Original Investigation |

The Weight of Traumatic Stress:  A Prospective Study of Posttraumatic Stress Disorder Symptoms and Weight Status in Women

Laura D. Kubzansky, PhD1; Paula Bordelois, MPH2; Hee Jin Jun, DrPH3,4; Andrea L. Roberts, PhD1; Magdalena Cerda, DrPH2; Noah Bluestone, BA5; Karestan C. Koenen, PhD2
[+] Author Affiliations
1Department of Social and Behavioral Sciences, Harvard School of Public Health, Boston, Massachusetts
2Department of Epidemiology, Columbia Mailman School of Public Health, New York, New York
3Channing Division of Network Medicine, Brigham and Women’s Hospital, Boston, Massachusetts
4Department of Medicine, Harvard Medical School, Boston, Massachusetts
5graduate student at Boston University, Boston, Massachusetts
JAMA Psychiatry. 2014;71(1):44-51. doi:10.1001/jamapsychiatry.2013.2798.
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Importance  Posttraumatic stress disorder (PTSD) indicates a chronic stress reaction in response to trauma. This prevalent condition has been identified as a possible risk factor for obesity. Whether PTSD symptoms alter the trajectory of weight gain or constitute a comorbid condition has not been established.

Objective  To determine whether women who develop PTSD symptoms are subsequently more likely to gain weight and become obese relative to trauma-exposed women who do not develop PTSD symptoms or women with no trauma exposure or PTSD symptoms and whether the effects are independent of depression.

Design, Setting, and Participants  The Nurses’ Health Study II, a prospective observational study initiated in 1989 with follow-up to 2005, using a PTSD screener to measure PTSD symptoms and time of onset. We included the subsample of the Nurses’ Health Study II (54 224 participants; ages 24-44 years in 1989) in whom trauma and PTSD symptoms were measured.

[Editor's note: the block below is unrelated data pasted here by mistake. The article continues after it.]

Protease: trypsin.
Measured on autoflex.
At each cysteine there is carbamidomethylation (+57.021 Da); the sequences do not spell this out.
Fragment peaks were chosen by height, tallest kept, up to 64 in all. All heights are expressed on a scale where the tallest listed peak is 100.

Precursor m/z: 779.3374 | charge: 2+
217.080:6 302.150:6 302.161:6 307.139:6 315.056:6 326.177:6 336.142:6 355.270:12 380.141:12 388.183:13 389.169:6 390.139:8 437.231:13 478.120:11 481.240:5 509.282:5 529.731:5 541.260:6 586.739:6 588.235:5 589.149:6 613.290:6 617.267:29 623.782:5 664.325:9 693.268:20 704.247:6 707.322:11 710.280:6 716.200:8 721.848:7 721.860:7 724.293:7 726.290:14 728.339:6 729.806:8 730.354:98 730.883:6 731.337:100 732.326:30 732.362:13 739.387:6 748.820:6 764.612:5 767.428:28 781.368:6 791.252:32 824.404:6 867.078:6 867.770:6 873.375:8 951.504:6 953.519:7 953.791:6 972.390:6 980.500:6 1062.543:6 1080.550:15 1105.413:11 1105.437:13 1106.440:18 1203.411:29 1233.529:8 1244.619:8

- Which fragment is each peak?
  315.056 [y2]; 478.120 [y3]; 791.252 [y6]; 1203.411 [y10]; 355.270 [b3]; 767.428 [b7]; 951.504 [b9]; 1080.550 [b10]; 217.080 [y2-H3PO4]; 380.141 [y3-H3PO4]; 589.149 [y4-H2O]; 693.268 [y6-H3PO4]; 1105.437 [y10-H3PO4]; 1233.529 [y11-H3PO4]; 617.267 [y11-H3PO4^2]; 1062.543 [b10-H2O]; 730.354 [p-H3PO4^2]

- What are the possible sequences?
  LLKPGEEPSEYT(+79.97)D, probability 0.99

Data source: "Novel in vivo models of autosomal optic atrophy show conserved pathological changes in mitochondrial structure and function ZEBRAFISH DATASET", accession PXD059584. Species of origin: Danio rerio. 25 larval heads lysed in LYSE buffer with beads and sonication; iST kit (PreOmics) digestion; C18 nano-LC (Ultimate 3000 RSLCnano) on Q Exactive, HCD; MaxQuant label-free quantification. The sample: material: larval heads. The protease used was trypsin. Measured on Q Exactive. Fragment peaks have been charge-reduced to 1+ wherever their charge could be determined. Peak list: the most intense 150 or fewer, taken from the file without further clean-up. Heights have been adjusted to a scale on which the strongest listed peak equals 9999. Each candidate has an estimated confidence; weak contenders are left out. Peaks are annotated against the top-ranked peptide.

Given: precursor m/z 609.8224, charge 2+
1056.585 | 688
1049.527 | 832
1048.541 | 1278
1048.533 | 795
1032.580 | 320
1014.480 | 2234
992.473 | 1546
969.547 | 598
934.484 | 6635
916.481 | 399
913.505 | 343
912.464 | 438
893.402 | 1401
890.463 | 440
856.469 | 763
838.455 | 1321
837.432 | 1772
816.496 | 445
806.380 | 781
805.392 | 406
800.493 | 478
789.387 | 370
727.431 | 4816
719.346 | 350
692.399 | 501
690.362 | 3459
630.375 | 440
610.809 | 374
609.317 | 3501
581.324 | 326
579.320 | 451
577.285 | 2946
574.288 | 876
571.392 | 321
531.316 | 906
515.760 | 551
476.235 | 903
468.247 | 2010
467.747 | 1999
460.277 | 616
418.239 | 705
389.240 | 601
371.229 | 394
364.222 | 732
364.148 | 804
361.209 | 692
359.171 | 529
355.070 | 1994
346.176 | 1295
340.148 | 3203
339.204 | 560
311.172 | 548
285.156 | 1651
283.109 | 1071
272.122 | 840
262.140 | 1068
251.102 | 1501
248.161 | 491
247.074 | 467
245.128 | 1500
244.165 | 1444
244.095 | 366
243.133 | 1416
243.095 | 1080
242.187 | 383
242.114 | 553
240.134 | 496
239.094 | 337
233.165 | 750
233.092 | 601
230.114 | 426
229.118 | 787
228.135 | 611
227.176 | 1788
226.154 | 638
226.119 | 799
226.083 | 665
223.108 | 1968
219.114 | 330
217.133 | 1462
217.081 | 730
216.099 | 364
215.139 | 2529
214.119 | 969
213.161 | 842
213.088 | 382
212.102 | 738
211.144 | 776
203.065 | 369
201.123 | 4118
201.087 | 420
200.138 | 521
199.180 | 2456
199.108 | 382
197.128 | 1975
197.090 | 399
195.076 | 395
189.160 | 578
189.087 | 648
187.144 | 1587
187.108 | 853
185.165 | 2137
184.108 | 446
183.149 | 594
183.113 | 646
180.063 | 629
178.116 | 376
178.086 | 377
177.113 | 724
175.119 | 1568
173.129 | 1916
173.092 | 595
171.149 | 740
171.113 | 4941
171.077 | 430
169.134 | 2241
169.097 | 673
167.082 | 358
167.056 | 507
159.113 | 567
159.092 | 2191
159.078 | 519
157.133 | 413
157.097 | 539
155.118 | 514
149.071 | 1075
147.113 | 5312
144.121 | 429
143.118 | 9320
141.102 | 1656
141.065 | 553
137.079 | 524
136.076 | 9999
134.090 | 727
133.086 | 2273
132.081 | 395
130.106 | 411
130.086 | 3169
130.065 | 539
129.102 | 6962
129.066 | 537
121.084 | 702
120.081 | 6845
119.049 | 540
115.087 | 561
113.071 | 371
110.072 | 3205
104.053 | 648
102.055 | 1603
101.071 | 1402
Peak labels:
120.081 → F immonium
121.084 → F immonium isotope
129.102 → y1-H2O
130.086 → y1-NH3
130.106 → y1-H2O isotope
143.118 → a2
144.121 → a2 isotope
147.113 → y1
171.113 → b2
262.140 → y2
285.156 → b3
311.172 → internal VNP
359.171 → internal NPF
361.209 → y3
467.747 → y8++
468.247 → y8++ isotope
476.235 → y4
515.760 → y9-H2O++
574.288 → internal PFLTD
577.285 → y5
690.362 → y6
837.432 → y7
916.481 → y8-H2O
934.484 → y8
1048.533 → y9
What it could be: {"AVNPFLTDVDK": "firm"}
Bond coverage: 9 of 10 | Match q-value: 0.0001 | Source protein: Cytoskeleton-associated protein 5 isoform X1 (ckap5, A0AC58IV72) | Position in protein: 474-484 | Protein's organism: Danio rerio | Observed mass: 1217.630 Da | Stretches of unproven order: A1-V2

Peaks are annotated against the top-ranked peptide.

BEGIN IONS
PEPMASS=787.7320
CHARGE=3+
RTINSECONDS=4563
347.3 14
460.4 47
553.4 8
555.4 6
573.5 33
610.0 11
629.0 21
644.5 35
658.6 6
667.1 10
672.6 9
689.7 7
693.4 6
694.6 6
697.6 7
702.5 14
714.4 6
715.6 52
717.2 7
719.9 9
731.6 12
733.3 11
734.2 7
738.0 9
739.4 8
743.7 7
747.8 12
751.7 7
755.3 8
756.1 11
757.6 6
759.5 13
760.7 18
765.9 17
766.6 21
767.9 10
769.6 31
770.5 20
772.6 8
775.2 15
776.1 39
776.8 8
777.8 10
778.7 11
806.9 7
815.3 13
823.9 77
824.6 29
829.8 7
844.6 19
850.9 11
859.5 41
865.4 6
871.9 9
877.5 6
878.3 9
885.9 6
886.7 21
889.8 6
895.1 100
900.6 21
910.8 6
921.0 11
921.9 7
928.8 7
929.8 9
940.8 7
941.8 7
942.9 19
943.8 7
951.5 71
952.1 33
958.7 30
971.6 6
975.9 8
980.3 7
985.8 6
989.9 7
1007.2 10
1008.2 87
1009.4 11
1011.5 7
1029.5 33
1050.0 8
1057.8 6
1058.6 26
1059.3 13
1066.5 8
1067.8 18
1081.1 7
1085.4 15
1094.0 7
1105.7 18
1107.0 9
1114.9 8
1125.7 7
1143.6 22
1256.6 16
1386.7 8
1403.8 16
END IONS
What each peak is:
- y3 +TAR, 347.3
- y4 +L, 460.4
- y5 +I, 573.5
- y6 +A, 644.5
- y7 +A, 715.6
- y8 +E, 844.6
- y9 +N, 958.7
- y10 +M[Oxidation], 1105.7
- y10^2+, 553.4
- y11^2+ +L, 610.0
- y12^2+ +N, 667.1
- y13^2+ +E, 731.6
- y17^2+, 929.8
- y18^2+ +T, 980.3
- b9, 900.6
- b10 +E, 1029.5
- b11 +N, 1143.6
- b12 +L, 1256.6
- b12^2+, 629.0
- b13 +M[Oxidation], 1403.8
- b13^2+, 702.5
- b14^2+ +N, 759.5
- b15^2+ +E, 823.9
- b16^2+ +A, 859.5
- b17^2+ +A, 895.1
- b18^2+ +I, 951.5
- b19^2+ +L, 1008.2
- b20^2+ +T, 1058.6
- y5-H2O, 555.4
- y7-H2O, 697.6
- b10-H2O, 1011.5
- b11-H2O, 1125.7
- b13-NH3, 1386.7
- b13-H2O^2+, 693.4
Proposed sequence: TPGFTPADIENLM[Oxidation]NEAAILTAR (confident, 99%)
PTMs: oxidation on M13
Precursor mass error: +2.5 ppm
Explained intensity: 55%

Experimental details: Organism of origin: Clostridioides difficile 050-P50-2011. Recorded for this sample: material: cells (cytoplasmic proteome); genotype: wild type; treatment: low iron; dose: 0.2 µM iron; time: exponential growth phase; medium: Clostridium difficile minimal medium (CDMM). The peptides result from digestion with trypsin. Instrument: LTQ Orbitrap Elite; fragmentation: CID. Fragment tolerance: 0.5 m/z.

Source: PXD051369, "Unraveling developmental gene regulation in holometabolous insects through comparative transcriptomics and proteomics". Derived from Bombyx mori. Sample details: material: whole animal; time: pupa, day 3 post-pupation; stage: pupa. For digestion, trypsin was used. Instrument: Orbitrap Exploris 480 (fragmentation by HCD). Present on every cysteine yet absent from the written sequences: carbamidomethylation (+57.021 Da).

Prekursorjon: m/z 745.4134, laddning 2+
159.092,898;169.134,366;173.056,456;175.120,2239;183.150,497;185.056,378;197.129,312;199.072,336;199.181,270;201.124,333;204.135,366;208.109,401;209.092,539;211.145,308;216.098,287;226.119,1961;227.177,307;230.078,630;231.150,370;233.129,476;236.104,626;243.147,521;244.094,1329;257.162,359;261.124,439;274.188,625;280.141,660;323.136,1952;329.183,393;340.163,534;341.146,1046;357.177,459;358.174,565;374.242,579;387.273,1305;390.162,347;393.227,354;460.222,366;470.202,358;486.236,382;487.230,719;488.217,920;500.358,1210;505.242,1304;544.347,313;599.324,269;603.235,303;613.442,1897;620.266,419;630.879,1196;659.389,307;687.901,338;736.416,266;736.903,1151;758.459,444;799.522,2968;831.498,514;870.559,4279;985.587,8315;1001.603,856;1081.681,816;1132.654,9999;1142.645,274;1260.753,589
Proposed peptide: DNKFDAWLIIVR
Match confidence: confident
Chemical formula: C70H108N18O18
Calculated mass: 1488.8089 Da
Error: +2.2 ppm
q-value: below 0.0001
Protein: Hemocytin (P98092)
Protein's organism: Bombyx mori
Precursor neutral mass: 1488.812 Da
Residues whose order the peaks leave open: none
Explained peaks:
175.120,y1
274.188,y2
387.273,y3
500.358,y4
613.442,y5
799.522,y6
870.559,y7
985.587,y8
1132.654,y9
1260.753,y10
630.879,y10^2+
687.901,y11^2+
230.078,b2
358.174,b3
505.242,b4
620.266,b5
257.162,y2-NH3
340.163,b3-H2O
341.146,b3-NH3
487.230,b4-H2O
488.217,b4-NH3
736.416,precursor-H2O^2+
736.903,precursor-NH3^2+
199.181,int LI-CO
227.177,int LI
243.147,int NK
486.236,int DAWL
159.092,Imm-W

Exposures  Trauma and PTSD symptoms.

Main Outcomes and Measures  Development of overweight and obesity using body mass index (BMI) (calculated as weight in kilograms divided by height in meters squared) cut points 25.0 and 30.0, respectively; change in BMI during follow-up among women reporting PTSD symptom onset before 1989; and BMI trajectory before and after PTSD symptom onset among women who developed PTSD symptoms in 1989 or during follow-up.

Results  Among women with at least 4 PTSD symptoms before 1989 (cohort initiation), BMI increased more steeply (b = 0.09 [SE = 0.01]; P < .001) during the follow-up. Among women who developed PTSD symptoms in 1989 or later, BMI trajectory did not differ by PTSD status before PTSD onset. After PTSD symptom onset, women with at least 4 symptoms had a faster rise in BMI (b = 0.08 [SE = 0.02]; P < .001). The onset of at least 4 PTSD symptoms in 1989 or later was also associated with an increased risk of becoming overweight or obese (odds ratio, 1.36 [95% CI, 1.19-1.56]) among women with a normal BMI in 1989. Effects were maintained after adjusting for depression.

Conclusions and Relevance  Experience of PTSD symptoms is associated with an increased risk of becoming overweight or obese, and PTSD symptom onset alters BMI trajectories over time. The presence of PTSD symptoms should raise clinician concerns about physical health problems that may develop and prompt closer attention to weight status.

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Figure 1.
Overall Design for Nurses’ Health Study II (NHS II) Assessment of Posttraumatic Stress Disorder (PTSD) and Body Mass Index (BMI)

Modified from Roberts et al.20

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Figure 2.
Unadjusted Mean Body Mass Index Trajectory Over Time by Trauma Exposure and/or Posttraumatic Stress Disorder (PTSD) Group

Includes women with trauma exposure and/or PTSD symptoms before 1989 or with no trauma exposure and no PTSD symptoms through 2005 (n = 41 976).aCalculated as weight in kilograms divided by height in meters squared.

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